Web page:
to land or timber, in order to support local livelihoods and community development. Second, unofficial roads are also called 'endogenous roads' because not only do they provide access to resources that support local livelihoods but those livelihoods also in turn provide funds to build more unofficial roads (Brandao et al. 2006; Pfaff et al. 2007). This feedback implies that so long as resource exploitation is profitable, unofficial road building will continue, even if it is not sustainable (Perz et al. 2005, 2007 b). Third, unofficial roads form much denser networks in landscapes because they are often spaced only a few kilometres apart, frequently follow winding paths and have many intersections. Consequently, unofficial road networks fragment forest cover into smaller, more irregularly shaped and often more isolated patches that are more ecologically vulnerable. And finally, unofficial roads are expanding much more rapidly than official road networks in the Amazon. An analysis of satellite images of the centre-western portion of the Brazilian state of Para revealed nearly a fourfold increase in unofficial roads in roughly a decade, such that by 2001, unofficial roads comprised over 80% of the total road network (Brandao et al. 2006). Unofficial roads also predominate in other portions of the Brazilian Amazon (Lentini etal. 2005, pp. 78-79).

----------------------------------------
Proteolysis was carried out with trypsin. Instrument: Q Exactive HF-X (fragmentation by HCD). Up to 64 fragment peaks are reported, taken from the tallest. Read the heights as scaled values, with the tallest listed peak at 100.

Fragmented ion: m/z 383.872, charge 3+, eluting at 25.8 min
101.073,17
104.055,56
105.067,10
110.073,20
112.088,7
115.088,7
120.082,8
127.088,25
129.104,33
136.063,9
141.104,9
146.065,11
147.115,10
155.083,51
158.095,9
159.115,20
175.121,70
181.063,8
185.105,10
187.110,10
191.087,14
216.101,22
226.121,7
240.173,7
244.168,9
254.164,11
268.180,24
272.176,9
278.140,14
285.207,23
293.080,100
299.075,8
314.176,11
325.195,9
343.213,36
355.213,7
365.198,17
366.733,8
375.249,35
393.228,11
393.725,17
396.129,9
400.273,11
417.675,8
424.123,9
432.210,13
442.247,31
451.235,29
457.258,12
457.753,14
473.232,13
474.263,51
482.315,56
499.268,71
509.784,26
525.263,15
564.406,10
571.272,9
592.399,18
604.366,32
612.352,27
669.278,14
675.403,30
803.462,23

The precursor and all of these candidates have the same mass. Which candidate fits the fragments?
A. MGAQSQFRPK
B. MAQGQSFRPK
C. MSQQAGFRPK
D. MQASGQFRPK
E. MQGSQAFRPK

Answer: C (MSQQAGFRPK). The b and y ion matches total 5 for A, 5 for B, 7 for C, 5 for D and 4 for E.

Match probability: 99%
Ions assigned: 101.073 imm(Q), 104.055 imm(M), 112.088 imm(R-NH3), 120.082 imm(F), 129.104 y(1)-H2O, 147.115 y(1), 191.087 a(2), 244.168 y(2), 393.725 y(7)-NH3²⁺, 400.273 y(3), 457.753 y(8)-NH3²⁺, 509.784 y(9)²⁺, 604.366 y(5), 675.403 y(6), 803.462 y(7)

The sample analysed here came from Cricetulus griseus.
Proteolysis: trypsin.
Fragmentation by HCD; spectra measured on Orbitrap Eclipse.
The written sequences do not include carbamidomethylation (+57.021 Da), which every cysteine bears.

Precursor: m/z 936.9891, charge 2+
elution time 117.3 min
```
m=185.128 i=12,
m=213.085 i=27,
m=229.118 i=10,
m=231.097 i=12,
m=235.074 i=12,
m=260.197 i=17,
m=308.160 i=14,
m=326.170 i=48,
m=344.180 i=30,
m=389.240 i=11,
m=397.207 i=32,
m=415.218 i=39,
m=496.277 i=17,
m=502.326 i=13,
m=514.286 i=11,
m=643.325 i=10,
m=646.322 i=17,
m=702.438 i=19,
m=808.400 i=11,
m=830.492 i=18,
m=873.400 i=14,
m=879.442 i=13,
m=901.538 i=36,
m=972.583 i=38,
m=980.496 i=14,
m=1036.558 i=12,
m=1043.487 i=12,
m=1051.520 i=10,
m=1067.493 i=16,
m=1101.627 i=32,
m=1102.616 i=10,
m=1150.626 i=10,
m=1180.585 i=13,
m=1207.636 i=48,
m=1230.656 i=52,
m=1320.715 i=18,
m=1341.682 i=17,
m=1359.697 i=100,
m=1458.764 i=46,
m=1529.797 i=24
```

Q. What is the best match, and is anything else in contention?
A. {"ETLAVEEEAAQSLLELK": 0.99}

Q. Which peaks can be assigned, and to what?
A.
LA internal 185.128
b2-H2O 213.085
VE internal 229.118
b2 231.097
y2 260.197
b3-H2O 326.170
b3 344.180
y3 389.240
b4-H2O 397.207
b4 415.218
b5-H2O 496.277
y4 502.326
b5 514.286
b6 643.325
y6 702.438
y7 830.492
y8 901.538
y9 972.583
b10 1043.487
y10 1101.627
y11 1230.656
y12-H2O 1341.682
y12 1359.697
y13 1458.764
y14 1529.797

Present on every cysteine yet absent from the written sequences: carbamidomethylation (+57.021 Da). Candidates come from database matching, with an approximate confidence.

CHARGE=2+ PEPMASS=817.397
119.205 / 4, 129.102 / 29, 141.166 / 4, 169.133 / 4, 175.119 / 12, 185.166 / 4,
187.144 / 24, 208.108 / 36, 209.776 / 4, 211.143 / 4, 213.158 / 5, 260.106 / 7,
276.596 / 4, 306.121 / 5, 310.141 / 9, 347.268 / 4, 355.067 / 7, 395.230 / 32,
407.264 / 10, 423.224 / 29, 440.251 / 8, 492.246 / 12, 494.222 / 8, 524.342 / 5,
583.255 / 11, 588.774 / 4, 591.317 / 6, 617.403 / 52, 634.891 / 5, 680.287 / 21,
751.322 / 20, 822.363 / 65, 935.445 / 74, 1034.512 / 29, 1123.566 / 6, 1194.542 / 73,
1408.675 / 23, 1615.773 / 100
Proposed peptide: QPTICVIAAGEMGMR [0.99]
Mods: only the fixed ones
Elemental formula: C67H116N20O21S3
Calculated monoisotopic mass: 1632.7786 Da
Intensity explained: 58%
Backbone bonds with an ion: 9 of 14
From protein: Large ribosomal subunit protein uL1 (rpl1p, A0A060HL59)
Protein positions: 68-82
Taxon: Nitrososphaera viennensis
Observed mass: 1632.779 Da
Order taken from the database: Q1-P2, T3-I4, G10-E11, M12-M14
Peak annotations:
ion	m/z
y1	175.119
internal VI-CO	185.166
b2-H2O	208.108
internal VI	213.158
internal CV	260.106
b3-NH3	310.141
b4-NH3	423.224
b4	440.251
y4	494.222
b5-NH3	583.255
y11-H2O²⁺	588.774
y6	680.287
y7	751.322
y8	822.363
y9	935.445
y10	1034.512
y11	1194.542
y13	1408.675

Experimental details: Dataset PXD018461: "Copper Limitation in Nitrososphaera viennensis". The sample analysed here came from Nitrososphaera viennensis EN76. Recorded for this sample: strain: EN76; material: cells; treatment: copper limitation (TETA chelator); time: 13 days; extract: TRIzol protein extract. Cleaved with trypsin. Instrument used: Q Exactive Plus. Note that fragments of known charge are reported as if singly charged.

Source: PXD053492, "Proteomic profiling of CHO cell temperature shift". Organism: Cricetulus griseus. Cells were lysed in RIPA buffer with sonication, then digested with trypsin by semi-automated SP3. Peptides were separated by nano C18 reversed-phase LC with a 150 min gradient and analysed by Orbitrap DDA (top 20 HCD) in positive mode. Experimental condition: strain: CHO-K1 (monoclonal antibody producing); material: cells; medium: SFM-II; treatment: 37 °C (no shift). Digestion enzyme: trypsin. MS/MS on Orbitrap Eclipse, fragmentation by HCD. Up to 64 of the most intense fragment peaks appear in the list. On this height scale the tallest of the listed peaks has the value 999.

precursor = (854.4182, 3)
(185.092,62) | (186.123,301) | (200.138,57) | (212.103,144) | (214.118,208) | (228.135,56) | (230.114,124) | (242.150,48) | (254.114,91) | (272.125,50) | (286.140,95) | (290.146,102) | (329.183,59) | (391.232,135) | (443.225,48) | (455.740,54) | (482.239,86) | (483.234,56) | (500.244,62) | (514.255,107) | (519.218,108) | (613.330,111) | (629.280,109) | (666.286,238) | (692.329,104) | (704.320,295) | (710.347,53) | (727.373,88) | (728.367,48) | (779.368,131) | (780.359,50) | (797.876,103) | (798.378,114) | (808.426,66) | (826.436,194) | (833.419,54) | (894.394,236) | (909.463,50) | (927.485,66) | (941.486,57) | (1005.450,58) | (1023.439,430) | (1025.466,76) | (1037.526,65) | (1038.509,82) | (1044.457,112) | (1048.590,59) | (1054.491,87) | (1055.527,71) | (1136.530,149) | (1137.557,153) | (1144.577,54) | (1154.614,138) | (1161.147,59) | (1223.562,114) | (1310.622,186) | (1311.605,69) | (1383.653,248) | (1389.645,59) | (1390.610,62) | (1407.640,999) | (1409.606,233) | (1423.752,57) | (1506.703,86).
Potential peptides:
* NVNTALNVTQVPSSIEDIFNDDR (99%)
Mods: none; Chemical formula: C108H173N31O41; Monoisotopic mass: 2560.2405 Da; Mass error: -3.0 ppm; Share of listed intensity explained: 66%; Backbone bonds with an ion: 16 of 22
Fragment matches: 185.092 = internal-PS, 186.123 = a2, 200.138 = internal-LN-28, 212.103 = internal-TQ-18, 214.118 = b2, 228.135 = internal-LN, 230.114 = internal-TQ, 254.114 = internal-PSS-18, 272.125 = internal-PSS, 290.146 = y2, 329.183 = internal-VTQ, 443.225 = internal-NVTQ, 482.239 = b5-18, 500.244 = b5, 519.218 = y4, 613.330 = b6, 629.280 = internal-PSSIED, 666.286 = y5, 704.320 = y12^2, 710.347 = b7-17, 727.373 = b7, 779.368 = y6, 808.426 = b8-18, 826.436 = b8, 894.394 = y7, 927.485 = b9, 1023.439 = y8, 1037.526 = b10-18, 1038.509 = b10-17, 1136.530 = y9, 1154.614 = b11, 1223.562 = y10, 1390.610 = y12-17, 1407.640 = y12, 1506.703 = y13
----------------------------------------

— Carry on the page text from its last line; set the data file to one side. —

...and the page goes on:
Distinguishing between official and unofficial roads in the Amazon reveals an important synergy: paving of official roads motivates unofficial road building. Paving raises land values, which provides the incentive to exploit natural resources farther out from official road corridors. This in turn is made possible via construction or extension of unofficial roads, which then generate income that facilitates additional road building.